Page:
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Cablegate: Sudan Response - Effectiveness of Un Efforts to Combat

VZCZCXRO6957
OO RUEHGI RUEHMA RUEHROV RUEHTRO
DE RUEHKH #0078/01 0131445
ZNR UUUUU ZZH
O R 131443Z JAN 10
FM AMEMBASSY KHARTOUM
TO RUEHC/SECSTATE WASHDC IMMEDIATE 0019
INFO DARFUR COLLECTIVE
UN SECURITY COUNCIL COLLECTIVE
RUCNDT/USMISSION USUN NEW YORK 0001

UNCLAS SECTION 01 OF 02 KHARTOUM 000078

SENSITIVE
SIPDIS

E.O. 12958: N/A
TAGS: PREL PHUM KPKO SOCI SU
SUBJECT: SUDAN RESPONSE - EFFECTIVENESS OF UN EFFORTS TO COMBAT
SEXUAL EXPLOITATION AND ABUSE IN UN PEACEKEEPING MISSIONS

REF: A) 09 STATE 130760; B) 09 KHARTOUM 218; C) 09 KHARTOUM 201

1. (SBU) Both the UN Mission in Sudan (UNMIS) and the UN African
Union Mission in Darfur (UNAMID) require all military personnel and
civilian employees to undergo training to recognize, report and
prevent sexual exploitation and abuse. According to the UNMIS
Conduct and Discipline Unit (CDU) Officer in Charge (OIC) Ghandi
Shukry and the UNAMID CDU Chief Wayne Hayde, all UN personnel must
take several training programs designed to prevent sexual
exploitation and abuse, including pre-deployment training,
induction training upon arrival in Sudan, and refresher field
training while in country. Both UNMIS and UNAMID also have
train-the-trainer programs to expand their reach into the
individual units of peacekeepers around the country. The UN has a
mission-wide policy of zero-tolerance and all allegations are
treated seriously and investigated by the CDU offices, as well as
within the ranks of the peacekeeping forces. Substantiated
allegations result in disciplinary actions up to and including
demotion, separation from service, and dismissal.

2. (SBU) As staffing and funding permit, the UNMIS CDU visits team
sites every three to four months in order to provide refresher
training, analyze areas of concern and identify conditions that
could increase potential risks. Shukry and CDU Training Officer
Andrey Antonov said they provide tailored training to address
specific conditions and concerns particular to an area. Locations
frequented by prostitutes are designated as off-limits to UNMIS
personnel, and military peacekeepers are prohibited from
fraternizing with people living in the local community.

3. (SBU) The UNMIS CDU has a robust outreach program to engage and
inform the public on what is and is not proper behavior for UN
personnel, and how to report incidents of abuse or exploitation.
The CDU works with local governments, civil society,
non-governmental organizations, and universities to publicly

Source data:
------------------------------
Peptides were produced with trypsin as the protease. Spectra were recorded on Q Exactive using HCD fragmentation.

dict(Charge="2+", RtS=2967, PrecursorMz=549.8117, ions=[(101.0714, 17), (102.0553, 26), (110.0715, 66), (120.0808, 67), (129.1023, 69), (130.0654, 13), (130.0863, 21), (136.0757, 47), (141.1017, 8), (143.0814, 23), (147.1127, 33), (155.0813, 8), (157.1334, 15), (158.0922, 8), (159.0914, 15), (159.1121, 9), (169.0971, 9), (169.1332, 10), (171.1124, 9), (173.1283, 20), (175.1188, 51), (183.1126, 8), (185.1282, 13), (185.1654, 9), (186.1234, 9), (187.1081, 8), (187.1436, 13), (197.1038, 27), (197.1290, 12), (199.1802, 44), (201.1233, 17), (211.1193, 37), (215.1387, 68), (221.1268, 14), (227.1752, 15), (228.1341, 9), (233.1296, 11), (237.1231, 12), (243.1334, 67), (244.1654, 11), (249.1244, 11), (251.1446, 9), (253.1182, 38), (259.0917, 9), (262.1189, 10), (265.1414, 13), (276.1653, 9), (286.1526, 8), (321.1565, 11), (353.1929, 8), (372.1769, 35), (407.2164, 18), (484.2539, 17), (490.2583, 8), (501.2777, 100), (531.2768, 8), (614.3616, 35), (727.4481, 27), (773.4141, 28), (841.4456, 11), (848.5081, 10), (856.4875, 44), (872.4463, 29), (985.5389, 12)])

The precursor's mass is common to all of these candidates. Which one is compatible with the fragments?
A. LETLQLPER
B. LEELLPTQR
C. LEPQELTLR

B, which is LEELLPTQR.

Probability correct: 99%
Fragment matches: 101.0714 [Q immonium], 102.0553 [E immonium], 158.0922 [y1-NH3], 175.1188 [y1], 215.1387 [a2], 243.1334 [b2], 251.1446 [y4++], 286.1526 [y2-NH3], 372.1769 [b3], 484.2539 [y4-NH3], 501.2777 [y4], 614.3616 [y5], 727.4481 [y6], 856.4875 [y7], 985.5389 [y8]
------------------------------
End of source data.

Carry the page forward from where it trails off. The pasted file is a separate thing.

discuss UN standards of conduct. Shukry said UNMIS wants the local
populace to know that UN personnel do not operate with impunity,
and that the UN will not tolerate misconduct, especially sexual
exploitation and abuse. In 2009, UNMIS conducted five public
outreach campaigns in the following areas of Southern Sudan: Torit,
Yambio, Wau, Rumbek, and Bor. For 2010, they have recruited
outreach experts to work in Northern Sudan and the transitional
areas of Abyei, Kadugli, and Ed Damazin. The specific aim will be
to work with leaders of student and religious groups, and local
government.

4. (SBU) Hayde reported that UNAMID continues to expand its CDU
presence in Darfur. Conduct and discipline officers were deployed
to Nyala several months ago. Due to a lack of secure
accommodations, the deployment of CDU officers to El Geneina was
delayed. They operated out of El Fasher until recently. Following
provision of secure housing, one officer moved to El Geneina on a
full-time basis on January 8, 2010, and another officer will follow
shortly. The UNAMID CDU also conducts outreach programs and
additional training to team sites throughout Darfur and implements
the same preventive measures to combat sexual exploitation and
abuse as UNMIS.

5. (SBU) Sudanese human rights activists do not consider UNMIS and
UNAMID peacekeepers to be engaged in widespread sexual exploitation
and abuse of local populations. Nahid Jaber-Allah, director of
SEEMA Center for Training and Protection of Women and Children's
Rights, said she is not aware of any allegations of misconduct or
sexual abuse by UN personnel. Amir Suleiman, director of the
independent Khartoum Center for Human Rights, said that his
organization did not track any sexual exploitation cases involving
UNMIS or UNAMID peacekeepers in 2009. Khalil Tukras, an
independent Darfuri human rights activist, also said he is unaware
of any reports of UNAMID peacekeepers involved in sexual
exploitation or abuse. However, he noted that El Fasher residents
continue to speculate that UN staff in El Fasher are soliciting
local women as prostitutes. He suggested more investigation to
determine if the practice exists and greater outreach to the El
Fasher community.

KHARTOUM 00000078 002 OF 002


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